1. 08 Apr, 2010 2 commits
    • Iustin Pop's avatar
      ConfdClient: add synchronous wait for replies mode · bfbbc223
      Iustin Pop authored
      
      
      Currently, there is no way for a user of the confd client library to
      know how many replies there should be, whether all have been received,
      etc. This is bad since we can't reliably detect the consistency of the
      results.
      
      This patch attempts to fix this by adding a synchronous WaitForReply
      function that will wait until either a timeout expires, or until a
      minimum number of replies have been received (interested users should
      add similar functionality for the async case). The callback
      functionality will still do call-backs into the user-provided code
      during the wait, but after this function has returned, we know that we
      received all possible replies.
      
      Note: To account for the interval between initial send of the request,
      and calling of this function, we modify the expiration time of the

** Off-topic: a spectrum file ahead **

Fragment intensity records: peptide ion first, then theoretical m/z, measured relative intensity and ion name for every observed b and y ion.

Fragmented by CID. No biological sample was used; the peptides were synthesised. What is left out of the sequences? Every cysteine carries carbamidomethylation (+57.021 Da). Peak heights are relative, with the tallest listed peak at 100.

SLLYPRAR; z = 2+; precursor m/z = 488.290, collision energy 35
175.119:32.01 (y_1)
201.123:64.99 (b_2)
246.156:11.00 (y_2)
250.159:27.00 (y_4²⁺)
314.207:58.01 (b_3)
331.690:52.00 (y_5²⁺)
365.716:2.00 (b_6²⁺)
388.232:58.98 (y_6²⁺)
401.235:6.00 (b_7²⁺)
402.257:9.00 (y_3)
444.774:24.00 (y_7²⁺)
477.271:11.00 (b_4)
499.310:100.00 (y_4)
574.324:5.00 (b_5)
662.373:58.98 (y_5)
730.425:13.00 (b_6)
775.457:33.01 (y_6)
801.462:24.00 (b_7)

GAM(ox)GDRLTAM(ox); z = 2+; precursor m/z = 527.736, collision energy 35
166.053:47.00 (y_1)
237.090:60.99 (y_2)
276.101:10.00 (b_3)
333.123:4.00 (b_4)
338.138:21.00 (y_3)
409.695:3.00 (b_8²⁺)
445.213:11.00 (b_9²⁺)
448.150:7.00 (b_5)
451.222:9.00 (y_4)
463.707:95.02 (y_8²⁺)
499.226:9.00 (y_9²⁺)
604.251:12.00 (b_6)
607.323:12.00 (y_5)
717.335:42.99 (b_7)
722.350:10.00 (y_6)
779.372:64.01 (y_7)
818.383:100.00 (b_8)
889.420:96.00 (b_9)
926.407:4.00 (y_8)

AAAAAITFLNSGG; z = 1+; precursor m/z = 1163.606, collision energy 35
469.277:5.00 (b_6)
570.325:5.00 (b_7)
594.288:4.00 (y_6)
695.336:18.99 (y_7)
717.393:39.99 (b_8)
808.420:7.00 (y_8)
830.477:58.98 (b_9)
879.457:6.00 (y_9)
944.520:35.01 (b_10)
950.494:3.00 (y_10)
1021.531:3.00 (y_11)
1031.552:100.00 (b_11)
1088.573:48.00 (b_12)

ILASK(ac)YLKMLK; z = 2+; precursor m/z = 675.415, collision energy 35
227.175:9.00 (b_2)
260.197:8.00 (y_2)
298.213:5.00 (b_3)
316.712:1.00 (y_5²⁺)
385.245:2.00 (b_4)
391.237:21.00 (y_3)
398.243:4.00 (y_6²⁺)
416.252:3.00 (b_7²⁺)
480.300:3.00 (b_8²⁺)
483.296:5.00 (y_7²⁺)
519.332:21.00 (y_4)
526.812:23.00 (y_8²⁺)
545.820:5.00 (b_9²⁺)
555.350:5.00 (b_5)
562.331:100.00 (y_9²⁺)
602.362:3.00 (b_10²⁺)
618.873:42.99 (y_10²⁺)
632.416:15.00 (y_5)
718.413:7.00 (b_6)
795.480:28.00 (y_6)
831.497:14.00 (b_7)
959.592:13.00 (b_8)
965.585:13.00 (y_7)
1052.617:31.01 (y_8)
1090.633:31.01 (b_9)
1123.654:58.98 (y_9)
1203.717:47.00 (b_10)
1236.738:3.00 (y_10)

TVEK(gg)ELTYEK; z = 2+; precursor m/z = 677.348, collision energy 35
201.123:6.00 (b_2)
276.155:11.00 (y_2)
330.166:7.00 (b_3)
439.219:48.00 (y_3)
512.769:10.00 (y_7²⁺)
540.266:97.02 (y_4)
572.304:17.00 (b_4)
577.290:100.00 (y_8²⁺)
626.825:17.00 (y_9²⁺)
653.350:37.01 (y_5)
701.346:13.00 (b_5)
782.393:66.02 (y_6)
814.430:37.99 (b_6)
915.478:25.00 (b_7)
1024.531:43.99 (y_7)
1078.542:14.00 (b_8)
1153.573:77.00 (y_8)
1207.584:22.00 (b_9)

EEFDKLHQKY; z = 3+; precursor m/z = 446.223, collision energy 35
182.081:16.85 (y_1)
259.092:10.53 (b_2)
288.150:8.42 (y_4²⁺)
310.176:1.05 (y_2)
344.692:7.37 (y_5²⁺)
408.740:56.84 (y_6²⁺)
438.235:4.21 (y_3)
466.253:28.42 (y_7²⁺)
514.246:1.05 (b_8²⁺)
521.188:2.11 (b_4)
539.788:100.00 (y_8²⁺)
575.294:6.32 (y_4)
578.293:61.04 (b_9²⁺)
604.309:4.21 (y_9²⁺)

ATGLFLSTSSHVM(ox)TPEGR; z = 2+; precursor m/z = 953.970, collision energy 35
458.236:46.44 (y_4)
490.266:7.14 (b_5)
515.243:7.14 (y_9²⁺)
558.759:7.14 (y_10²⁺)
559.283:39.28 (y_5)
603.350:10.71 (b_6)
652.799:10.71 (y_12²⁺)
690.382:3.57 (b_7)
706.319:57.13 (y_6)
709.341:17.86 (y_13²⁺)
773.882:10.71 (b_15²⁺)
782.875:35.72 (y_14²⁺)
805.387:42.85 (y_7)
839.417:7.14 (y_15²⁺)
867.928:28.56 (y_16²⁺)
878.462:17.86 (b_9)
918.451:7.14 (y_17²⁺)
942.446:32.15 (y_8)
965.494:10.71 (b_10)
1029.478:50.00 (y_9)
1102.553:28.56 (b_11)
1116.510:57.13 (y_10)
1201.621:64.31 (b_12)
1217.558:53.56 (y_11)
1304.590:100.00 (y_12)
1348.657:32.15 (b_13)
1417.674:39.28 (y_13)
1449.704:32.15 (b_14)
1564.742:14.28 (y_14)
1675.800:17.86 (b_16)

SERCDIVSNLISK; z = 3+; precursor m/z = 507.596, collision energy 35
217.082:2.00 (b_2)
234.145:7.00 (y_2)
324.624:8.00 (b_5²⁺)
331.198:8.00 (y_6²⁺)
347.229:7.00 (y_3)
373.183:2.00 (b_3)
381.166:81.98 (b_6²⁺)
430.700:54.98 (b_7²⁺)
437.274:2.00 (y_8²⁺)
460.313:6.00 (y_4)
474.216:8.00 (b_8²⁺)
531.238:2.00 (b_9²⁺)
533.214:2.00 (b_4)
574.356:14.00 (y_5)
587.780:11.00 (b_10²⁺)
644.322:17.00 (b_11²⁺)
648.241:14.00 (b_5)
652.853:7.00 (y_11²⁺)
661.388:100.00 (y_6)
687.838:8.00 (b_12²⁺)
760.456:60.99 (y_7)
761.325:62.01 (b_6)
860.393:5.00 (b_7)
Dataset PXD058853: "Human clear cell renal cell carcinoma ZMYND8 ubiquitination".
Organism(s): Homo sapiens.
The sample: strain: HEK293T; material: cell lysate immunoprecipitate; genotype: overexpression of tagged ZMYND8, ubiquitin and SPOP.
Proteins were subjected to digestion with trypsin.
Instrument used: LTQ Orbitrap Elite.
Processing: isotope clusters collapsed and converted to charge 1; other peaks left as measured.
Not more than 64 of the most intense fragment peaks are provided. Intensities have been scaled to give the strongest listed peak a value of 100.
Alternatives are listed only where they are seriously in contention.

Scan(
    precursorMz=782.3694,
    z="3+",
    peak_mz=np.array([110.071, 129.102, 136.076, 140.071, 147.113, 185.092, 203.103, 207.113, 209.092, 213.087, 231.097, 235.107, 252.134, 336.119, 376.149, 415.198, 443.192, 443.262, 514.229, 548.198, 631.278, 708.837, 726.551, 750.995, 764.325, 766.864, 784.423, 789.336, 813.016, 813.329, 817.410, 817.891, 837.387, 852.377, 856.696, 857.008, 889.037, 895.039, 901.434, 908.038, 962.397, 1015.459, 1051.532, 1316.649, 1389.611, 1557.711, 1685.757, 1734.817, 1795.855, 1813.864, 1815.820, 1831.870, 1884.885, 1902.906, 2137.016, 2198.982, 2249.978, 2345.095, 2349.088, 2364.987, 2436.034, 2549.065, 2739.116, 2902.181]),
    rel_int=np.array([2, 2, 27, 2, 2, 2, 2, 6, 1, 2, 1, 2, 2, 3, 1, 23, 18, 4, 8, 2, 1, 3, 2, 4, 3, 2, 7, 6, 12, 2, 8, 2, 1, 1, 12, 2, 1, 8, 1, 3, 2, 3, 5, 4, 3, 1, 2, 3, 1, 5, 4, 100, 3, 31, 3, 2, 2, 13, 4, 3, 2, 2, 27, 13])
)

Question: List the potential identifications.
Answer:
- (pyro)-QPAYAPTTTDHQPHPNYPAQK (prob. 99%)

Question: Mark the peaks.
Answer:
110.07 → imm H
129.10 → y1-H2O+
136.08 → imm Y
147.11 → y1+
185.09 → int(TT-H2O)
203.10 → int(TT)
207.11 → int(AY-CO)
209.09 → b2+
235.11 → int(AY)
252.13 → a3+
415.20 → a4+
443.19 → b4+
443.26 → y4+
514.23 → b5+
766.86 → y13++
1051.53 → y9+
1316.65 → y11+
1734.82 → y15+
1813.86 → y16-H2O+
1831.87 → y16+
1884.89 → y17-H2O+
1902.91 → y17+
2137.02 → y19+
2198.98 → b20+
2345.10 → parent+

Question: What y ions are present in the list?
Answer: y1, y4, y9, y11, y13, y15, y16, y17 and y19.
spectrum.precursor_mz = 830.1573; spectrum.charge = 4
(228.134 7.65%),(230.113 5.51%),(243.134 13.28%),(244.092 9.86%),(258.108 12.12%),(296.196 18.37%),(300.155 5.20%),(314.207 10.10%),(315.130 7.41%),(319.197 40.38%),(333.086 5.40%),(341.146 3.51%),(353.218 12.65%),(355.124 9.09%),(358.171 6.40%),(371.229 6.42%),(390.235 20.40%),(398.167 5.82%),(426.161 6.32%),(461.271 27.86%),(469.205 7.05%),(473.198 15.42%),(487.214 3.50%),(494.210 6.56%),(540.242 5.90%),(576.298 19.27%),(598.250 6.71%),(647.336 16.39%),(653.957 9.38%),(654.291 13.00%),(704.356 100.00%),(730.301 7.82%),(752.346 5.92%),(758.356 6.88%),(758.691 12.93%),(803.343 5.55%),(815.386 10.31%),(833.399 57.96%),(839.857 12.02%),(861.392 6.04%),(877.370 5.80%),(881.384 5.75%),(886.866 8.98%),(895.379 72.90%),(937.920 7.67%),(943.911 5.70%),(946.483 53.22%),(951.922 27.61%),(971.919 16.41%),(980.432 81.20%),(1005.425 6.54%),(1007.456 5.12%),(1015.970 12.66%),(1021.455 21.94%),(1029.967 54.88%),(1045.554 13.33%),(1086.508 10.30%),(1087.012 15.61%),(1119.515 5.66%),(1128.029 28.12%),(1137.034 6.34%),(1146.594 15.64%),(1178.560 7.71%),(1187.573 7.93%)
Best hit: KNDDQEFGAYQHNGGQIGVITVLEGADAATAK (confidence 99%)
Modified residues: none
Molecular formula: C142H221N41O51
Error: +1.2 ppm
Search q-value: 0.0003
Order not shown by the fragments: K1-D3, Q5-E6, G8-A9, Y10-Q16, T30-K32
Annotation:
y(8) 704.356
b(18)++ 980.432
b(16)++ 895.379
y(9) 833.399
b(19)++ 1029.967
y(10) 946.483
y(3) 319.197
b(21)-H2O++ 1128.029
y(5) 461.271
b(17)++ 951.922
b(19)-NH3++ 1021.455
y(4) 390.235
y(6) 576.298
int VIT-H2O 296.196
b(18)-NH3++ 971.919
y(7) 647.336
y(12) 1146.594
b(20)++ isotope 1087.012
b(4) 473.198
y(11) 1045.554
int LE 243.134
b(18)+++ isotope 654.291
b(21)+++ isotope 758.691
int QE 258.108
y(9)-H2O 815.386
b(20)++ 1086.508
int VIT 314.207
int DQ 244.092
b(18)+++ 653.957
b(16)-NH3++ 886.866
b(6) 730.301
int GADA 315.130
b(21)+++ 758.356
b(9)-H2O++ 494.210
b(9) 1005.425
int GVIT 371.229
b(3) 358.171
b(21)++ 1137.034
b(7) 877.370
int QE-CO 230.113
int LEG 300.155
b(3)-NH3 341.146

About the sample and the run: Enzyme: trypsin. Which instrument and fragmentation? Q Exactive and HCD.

request.
      Signed-off-by: default avatarIustin Pop <iustin@google.com>
      Reviewed-by: default avatarGuido Trotter <ultrotter@google.com>
      bfbbc223
    • Iustin Pop's avatar
      ConfdClient: unify some internal variables · 71e114da
      Iustin Pop authored
      
      
      Currently the requests are tracked in _request and in _expire_requests.
      This is conventient, but it restricts the ability to extend the request
      tracking, e.g. via packet stats and/or extension of expiration time.
      
      This patch introduces a new simple class _Request that holds all
      properties of pending requests; it then uses instances of this class as
      values in _request instead of tuples, and removes the _expire_requests.
      
      The only drawback is the change in behaviour of _ExpireRequests:
      previously, it used to scan the list only up to the first non-expired
      request, after which it aborted. Now it will scan the entire dict, which
      (depending on workload) could change the time behaviour. I don't think
      this is a problem, as:
      - deleting from the head of a list is very expensive (list.pop(0);
        list.append() is an order of magnitude more expensive than deleting
        an element from a dictionary and re-adding it)
      - we should have more than tens or hundreds of pending requests; in case
        this assumption changes, we could introduce a no-more-often-than-X
        expiration policy, etc.
      Signed-off-by: default avatarIustin Pop <iustin@google.com>
      Reviewed-by: default avatarGuido Trotter <ultrotter@google.com>
      71e114da
  2. 07 Apr, 2010 5 commits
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